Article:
Meanwhile, a student 1,200 miles away is fighting for his right to wear clothing that reads “There Are Only Two Genders” and “There Are Censored Genders,” both of which got 12-year-old Liam Morrison sent to the principal’s office on consecutive days this spring.

At issue is Middleborough Public Schools’ dress code prohibiting clothing that even “impl[ies] … hate speech or imagery that target[s]” gender identity, punishable by suspension. By contrast, the district appears to heavily promote transgender messages.

Judge Indira Talwani, also an Obama appointee, denied Morrison’s motion for preliminary injunction in June, taking opposite lessons from Tinker.

District officials were “well within their discretion to conclude” the message constituted an “invasion of the rights” of “a group of potentially vulnerable students” whose gender identity is not male or female, she wrote.

Sixteen states led by South Carolina filed a joint brief with the 1st Circuit that argued Talwani selectively edited Tinker and ignored “decades” of 1st Circuit precedent, core Supreme Court precedents that protect students against viewpoint discrimination and Morrison’s viewpoint discrimination claims “entirely.”

Binding precedents require the alleged targeting of a “specific student” and a “causal link” between speech and bullying, not just a “general statement of discontent,” the states wrote, quoting 1st Circuit rulings on contested student speech in 2020 and 2021.

The Foundation for Individual Rights and Expression’s brief made similar arguments that Tinker exceptions “cannot be expanded to cover a student’s un-targeted political statement, no matter how unpopular that statement may be.”

Talwani also “ignored relevant case law” outside the 1st Circuit such as Saxe, the Alito-written 3rd Circuit opinion, which interpreted the “invasion” language of Tinker to only apply to “independently tortious speech” such as libel and intentional infliction of emotional distress, the states said.

No different than antiwar expression, questions of gender identity are a “hotly contested matter of public concern” subject to the highest First Amendment protections, the states said, quoting the 6th Circuit’s ruling against a public university for forcing a professor to use a student’s preferred pronouns. (Nicholas Meriwether later got a $400,000 settlement.)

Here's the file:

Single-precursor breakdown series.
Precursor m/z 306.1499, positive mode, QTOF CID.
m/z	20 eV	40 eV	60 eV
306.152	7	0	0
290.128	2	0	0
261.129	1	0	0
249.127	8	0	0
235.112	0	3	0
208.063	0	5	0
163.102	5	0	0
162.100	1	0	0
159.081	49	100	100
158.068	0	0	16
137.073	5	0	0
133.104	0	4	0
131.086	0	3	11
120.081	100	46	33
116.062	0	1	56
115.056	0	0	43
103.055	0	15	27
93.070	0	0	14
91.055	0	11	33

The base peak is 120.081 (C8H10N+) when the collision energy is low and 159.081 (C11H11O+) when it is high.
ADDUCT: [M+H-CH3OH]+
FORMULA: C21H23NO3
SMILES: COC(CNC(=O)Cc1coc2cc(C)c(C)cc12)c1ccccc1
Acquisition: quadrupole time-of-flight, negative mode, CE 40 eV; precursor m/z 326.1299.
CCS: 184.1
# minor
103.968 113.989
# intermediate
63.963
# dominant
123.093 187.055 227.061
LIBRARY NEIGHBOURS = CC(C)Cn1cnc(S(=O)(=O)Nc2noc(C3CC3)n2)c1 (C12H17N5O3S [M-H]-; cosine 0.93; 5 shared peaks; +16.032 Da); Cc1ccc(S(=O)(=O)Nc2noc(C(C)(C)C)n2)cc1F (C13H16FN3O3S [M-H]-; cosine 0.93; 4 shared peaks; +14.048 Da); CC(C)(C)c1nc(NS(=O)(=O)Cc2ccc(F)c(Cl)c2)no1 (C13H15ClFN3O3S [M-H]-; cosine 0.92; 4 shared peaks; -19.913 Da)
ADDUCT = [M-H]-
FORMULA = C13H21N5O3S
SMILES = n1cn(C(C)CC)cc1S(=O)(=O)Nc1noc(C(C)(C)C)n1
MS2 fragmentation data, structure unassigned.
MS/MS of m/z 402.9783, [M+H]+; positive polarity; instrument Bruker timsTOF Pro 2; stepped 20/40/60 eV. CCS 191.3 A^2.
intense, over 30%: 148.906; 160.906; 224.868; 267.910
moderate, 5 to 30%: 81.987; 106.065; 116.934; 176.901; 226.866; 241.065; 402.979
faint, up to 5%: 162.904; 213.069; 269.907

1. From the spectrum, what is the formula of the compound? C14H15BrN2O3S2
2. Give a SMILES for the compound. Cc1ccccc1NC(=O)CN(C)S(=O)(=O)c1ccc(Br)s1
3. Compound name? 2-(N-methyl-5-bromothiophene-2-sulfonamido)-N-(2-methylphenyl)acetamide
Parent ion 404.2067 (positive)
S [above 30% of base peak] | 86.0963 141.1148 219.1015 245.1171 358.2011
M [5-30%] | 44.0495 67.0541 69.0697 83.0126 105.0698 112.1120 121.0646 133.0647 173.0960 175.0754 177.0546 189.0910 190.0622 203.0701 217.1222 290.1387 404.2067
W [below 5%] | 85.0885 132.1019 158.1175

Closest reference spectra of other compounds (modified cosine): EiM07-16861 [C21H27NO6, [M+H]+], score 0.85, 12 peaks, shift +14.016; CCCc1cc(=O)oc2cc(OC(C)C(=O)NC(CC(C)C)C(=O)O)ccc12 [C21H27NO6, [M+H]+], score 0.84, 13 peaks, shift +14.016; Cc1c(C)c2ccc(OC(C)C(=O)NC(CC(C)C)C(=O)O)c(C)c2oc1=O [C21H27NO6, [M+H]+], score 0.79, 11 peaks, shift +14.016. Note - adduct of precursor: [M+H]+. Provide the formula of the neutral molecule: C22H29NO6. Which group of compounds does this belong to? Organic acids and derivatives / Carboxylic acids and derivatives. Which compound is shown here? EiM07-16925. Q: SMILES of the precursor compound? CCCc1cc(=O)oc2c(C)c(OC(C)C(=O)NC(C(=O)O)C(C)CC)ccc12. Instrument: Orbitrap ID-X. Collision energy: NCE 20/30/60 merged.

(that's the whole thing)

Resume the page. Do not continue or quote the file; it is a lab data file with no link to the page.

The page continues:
The Parents Defending Education’s brief said Talwani’s ruling threatens the rights of its members’ children to express “viewpoints on important philosophical, religious, and political topics of our day” in 1st Circuit states.

“Middleborough all but admits that it engaged in viewpoint discrimination” by not just permitting but encouraging “speech supporting the idea that there are more than two genders” while prohibiting Morrison’s, the association said.

It asked the circuit to crack down on the “growing trend of schools picking one side” of the debate on sex and gender identity, prohibiting “expression that would be constitutionally protected outside school” and “punishing students for unpopular speech” by redefining it as bullying.

“The belief that sex is binary … is not only held by the majority of adults, but also, until quite recently, was taken for granted as scientific fact,” according to the Independent Women’s Law Center’s brief.

The miniscule percentage of humans “born with congenital conditions characterized by atypical development of chromosomal, gonadal, or anatomic sex” are not a “third sex,” it argued, noting the “two genders” position has in fact gained strength in recent polling of American adults and the millennial and Generation Z cohorts.

The brief notes that “language reflecting this assumption has been adopted by every branch of the Federal Government” but also Morrison’s school district, whose sexual harassment policy refers to “either gender.”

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Greg Piper has covered law and policy for nearly two decades, with a focus on tech companies, civil liberties and higher education.





Reprinted with permission from Just the News